How to approach the ideation process
Hi guys, it’s Kit again. Welcome back to part 2 of our ideation series.
In today’s article we will be tackling the topic of approaching the ideation process. How to keep your ideas simple and the main objectives/output when testing your ideas. So if you remember the previous article, we covered that successful ideas require 2 things. Simplicity and proof of concept.
That falls within the realms of Execution in our equation,
Ideas + Execution = Results
Keep It Simple Stupid
Keeping an idea simple is an art form in it’s own right.
I mean, you have all these big ideas of what this product could be and can be. Or how additional functions or features will add to the differentiation of your product. How, your product, will not be quite complete if it can’t go the extra mile of integrating other applications or services into 1.
But hang on a minute, before we delve further into what your product / application should be or could be, let’s focus first on what it needs to be. That means shelving all visions of grandeur on focusing on 1 thing.
The problem should always serve as the reference point for when you lose focus and if you have more than 1 problem you’re trying to solve at the same time, you probably should reassess your priorities.
Focus and Simplicity goes hand in hand in ensuring the product / application remains as lean as possible. Focus on the main problem to keep the solution simple.
We all want to solve the world’s problems but out of all the problems our product or application can solve, what is the immediate problem that it needs to solve first?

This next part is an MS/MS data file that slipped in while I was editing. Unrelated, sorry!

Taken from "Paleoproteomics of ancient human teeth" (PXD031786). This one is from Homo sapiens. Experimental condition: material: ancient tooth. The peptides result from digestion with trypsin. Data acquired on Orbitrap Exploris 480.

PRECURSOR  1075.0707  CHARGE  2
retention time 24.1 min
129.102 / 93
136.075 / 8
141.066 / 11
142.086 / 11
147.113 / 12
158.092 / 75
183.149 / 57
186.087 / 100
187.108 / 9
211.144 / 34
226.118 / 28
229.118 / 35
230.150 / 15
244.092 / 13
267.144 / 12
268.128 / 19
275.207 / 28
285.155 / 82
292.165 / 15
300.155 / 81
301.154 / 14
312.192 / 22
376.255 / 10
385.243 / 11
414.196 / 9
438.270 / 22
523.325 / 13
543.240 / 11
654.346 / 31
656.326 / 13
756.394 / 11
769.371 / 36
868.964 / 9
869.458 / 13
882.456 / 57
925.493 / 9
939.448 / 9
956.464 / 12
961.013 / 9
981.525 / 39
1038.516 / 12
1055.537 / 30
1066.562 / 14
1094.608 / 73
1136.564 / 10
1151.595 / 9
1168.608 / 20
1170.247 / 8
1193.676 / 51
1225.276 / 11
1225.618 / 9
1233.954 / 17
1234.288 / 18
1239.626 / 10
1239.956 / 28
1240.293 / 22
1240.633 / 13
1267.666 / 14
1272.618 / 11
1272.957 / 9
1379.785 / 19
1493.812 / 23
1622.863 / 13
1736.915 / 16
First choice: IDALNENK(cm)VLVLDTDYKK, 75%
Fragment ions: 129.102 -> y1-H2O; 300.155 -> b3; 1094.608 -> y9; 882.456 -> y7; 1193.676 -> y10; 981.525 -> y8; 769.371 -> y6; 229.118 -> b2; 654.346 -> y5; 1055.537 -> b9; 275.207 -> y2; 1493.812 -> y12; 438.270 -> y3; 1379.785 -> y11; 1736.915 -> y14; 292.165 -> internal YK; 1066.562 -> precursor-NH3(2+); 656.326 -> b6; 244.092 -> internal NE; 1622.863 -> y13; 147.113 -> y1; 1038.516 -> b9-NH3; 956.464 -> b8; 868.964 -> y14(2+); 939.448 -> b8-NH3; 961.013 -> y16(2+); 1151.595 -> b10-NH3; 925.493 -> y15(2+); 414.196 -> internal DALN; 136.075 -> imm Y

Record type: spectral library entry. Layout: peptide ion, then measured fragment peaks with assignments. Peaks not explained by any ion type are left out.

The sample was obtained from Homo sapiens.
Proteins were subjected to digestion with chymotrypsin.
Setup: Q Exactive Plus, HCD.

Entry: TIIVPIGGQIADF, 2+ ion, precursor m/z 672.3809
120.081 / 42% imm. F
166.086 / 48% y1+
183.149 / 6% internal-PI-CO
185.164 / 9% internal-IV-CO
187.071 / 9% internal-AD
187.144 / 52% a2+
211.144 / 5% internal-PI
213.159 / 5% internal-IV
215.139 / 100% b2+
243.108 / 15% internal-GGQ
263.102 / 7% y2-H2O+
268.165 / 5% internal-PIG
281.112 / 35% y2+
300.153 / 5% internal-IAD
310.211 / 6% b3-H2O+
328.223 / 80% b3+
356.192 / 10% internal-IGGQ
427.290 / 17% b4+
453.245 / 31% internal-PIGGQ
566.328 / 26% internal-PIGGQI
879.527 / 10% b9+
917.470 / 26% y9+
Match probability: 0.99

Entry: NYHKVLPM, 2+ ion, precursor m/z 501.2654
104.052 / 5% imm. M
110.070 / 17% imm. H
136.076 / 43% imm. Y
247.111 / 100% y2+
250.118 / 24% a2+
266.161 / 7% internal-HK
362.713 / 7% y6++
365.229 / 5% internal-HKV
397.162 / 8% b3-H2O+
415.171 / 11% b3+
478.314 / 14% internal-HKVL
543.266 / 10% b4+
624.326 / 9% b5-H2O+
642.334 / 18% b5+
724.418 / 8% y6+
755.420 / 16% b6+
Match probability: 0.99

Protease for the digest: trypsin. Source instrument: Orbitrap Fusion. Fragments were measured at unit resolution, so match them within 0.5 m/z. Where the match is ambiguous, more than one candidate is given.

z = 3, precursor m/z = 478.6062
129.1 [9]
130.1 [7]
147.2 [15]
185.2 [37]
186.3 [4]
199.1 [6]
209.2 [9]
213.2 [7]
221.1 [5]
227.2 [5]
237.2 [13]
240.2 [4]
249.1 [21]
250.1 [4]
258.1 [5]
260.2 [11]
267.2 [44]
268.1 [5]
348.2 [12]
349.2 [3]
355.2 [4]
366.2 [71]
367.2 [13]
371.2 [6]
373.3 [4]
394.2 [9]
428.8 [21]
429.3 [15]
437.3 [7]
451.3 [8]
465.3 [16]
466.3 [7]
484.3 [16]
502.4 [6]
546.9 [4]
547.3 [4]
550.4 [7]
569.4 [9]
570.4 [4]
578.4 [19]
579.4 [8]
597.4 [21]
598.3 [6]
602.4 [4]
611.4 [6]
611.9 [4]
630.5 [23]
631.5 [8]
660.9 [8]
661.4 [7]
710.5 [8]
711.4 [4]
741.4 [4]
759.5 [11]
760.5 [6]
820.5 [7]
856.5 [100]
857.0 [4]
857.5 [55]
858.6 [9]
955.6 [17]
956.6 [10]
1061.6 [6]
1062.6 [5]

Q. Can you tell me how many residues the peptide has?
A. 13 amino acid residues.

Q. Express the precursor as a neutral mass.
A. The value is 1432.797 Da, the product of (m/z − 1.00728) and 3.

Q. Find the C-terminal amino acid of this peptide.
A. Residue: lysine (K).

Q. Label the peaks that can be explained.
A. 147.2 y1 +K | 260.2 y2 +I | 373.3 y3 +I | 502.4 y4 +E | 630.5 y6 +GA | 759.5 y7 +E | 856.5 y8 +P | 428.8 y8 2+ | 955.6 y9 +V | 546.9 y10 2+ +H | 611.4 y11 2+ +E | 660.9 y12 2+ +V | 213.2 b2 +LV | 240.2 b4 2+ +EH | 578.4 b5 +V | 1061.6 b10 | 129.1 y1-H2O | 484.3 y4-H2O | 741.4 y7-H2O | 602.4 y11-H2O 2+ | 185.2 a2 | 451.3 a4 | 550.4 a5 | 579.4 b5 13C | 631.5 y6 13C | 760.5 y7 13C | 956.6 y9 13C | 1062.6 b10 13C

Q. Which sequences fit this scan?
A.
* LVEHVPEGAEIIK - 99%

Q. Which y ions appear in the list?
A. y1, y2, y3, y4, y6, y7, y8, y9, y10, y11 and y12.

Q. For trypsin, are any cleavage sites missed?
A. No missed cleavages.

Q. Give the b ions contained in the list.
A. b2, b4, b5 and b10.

Choose from the myriad of problems you want to solve and prioritize that 1 key problem first. After all, don’t try to run before you can walk. Or as my mother used to say, “Can’t even walk already want to fly ah?”
The main problem you want to solve should serve as the base for new solutions to be built upon.
How do you prioritize then? Below is a summary of how to do so, I will cover the detailed methodologies in a separate article.
List down all the problems you want to solve with your product or application in a single statement.
Choose the key problem that affects your target market.
Focus on the solution that solves said problem without any added “good-to-haves”. This means no, “it would be nice if…”s and plain focus on what is absolutely required so solve said problem.
I’d recommend using the Business Model Canvas (BMC) by Alexander Osterwalder to document your business ideas and to use it as a base to streamline your ideas.
2. Testing testing 1... 2... 3...
So if it isn’t apparent yet, a recurring theme in our articles so far has always been simple and proven. In order to prove your idea and it’s viability, it is key to TEST.
At the end of the day, ideas are all educated guesses made about your consumers which all needs to be proven by testing with your consumers.
What should be your main objectives when testing?
1. Unbiased Data
You should take all measures to ensure that in your tests, you’ve got unbiased data coming in. This means that, you get the most accurate feedback on your ideas and its viability.
2. Customer Insights
With these unbiased data on your ideas, you need to translate it into insights that you can make decisions off. So analyze the data set to get clear insights into your customer and their psyche. How they view your solutions or problems and whether there is a market for said products. This will allow you to make clear and unbiased decisions, to plan your next step.
3. Actionable Steps
After getting insights towards your consumers, you are well prepped to make decisions and take actionable steps towards achieving your objective. This is the output of all testing, what do you do now with these customer insights?
Do you scrap your idea? Do you pivot and iterate on your idea? Do you continue and move into production?
Now then, with that, I’m sure there will be many questions racing through your mind how do I test my ideas? Or can you be more specific with simplifying ideas? Do you have any tools or systems for me to work with.
In the next post, I will be sharing our internal system that we use to simplify or test ideas for both our clients and our own internal team. It's a combination of what we've researched online combined with our personal experiences to increase it's effectiveness.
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